Several bright lights and, according to some texts, stars above a forest spotted by a hermit indicated the location of what would become the Cathedral of Santiago and where, later on, a city would grow to become the current capital of Galicia.

This strange phenomenon that took place in the 9th century led, according to texts from that time, to the discovery of the Apostle James’ sarcophagus. The "campus stellae" or field of stars would become the area’s surname, an expression that resulted in what we now call Compostela, leading to great urban development in nearby areas, such as our locality, which became the Apostle’s Port.

King Fernando II founded in 1168, when he granted Noia’s Town Charter, a new town called "Totum Bonum," with the objective of building and restoring the Apostle’s Port cited as Portus Apóstoli. This indicates the importance of the port activity in the town, where many boats arrived carrying goods and passengers who were heading to Santiago on a pilgrimage, since Pope Calixtus II had granted the Santiago Church the grace of the Jubilee in 1122. The first Compostela Holy Year was held four years later. After these two celebrations, numerous European pilgrims walked from Portus Apostoli to Locus Sancti, the holy site of Compostela.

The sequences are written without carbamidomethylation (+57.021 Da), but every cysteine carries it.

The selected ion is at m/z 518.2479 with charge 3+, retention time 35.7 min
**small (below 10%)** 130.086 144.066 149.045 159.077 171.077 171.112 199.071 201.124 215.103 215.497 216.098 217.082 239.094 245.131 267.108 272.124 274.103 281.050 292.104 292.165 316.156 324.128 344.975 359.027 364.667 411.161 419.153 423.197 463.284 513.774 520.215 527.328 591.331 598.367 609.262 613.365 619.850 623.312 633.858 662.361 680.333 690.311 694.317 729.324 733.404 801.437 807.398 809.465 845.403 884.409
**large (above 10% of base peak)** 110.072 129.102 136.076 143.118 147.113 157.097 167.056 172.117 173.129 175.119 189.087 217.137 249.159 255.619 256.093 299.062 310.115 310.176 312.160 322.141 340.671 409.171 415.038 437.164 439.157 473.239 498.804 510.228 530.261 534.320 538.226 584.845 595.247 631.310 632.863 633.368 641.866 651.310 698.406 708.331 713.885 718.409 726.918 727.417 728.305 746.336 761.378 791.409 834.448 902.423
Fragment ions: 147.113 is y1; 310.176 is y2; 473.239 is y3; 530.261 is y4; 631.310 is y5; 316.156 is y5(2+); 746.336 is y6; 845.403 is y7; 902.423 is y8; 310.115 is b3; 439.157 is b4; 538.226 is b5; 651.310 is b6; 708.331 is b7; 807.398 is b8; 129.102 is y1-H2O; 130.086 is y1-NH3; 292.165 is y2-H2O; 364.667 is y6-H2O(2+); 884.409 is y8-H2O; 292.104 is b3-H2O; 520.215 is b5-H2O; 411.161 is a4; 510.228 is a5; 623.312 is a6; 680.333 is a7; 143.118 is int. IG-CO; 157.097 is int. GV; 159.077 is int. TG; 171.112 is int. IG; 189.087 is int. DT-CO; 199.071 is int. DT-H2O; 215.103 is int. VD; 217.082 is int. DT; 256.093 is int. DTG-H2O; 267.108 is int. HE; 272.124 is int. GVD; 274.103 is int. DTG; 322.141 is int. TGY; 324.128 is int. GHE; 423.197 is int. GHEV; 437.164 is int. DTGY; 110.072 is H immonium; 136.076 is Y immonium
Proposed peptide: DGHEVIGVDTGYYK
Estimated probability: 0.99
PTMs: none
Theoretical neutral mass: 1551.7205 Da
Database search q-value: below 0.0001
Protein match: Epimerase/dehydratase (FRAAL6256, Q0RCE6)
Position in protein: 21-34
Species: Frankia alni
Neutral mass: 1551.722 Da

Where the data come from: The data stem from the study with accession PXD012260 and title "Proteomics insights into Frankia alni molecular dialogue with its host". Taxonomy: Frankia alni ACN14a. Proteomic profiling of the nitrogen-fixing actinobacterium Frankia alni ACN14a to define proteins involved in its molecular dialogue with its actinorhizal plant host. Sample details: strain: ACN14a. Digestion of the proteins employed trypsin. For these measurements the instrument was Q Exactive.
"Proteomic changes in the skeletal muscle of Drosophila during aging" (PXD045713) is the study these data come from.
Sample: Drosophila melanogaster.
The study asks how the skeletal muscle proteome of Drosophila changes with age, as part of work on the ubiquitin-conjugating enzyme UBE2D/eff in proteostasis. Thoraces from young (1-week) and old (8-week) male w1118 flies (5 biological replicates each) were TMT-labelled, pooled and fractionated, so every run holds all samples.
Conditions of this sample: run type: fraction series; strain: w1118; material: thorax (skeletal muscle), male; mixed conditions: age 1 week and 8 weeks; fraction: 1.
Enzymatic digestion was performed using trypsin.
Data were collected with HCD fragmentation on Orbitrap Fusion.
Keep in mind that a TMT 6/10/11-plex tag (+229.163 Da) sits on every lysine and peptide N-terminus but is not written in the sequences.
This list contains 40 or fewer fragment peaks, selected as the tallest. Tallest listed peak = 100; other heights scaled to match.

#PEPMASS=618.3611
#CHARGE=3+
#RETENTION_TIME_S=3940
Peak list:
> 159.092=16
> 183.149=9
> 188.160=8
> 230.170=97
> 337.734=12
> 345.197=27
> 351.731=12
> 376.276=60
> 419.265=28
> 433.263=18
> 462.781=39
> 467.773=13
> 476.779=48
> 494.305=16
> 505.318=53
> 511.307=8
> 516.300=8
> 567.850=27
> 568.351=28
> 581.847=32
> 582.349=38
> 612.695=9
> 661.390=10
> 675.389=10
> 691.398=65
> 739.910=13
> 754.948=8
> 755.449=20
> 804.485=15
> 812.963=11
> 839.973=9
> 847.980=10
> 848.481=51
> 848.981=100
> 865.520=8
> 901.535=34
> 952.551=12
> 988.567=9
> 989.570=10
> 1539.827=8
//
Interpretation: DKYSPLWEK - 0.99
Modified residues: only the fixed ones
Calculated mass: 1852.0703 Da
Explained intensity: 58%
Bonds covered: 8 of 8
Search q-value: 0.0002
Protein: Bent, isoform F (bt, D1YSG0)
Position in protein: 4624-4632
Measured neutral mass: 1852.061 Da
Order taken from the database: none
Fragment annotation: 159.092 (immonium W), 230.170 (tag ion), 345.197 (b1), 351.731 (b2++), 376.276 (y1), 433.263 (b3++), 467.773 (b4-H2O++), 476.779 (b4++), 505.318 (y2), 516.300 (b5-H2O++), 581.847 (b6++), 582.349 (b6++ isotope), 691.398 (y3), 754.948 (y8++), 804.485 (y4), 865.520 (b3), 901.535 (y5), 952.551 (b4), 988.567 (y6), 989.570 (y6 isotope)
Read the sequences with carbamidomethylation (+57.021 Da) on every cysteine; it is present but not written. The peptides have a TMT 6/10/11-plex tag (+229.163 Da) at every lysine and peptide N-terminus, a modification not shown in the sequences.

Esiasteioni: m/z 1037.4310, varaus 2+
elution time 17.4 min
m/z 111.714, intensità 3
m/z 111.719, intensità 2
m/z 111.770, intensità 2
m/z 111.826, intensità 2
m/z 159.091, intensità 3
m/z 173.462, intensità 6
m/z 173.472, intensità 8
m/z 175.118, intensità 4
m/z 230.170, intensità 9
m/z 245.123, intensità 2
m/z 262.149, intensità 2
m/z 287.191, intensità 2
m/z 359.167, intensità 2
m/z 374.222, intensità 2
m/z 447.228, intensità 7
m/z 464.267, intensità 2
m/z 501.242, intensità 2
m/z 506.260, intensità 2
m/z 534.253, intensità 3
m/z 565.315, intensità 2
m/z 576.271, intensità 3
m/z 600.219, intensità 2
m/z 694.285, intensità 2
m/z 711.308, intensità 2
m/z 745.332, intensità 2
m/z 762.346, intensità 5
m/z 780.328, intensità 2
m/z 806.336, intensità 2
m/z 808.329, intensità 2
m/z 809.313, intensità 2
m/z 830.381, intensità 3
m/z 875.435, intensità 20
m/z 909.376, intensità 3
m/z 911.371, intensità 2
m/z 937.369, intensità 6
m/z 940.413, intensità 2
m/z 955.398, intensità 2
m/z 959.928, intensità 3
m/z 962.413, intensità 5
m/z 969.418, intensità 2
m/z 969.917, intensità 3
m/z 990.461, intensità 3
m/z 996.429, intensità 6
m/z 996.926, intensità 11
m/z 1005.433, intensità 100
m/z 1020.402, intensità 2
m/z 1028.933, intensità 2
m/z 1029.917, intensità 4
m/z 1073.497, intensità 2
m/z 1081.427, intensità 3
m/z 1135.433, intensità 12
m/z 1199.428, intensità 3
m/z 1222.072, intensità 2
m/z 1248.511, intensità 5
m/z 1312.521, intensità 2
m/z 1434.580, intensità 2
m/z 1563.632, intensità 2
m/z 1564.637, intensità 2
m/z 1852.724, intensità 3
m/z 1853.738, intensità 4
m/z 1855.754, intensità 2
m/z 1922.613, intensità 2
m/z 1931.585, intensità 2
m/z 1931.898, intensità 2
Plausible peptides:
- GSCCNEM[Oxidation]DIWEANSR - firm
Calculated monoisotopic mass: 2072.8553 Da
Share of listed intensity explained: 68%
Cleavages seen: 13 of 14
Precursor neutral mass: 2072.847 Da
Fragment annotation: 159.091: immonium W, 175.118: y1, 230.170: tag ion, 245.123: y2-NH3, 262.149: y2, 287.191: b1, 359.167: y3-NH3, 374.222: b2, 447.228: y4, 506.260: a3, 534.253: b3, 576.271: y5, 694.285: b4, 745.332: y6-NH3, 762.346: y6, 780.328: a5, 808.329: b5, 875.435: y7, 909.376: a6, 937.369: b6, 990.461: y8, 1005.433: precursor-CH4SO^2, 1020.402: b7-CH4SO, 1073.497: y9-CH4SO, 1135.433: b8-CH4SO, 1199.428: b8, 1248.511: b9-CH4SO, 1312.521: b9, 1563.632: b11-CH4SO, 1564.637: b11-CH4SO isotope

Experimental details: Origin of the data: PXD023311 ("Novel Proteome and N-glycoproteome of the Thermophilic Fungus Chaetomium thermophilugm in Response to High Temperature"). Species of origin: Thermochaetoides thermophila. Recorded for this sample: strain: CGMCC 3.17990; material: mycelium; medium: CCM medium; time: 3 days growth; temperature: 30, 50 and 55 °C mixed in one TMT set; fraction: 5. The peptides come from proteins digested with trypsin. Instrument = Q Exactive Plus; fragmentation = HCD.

Many of the town’s historic buildings and tombstones with guild inscriptions, which are kept in the Church-Museum of San María A Nova, feature details of carvings and other architectural remains that indicate Noia’s close relationship with the world of pilgrimages.

Today, many pilgrims decide to follow this unofficial Way of St. James, which has received the support of several sources in order to be included in the official classification of Way of St. James routes.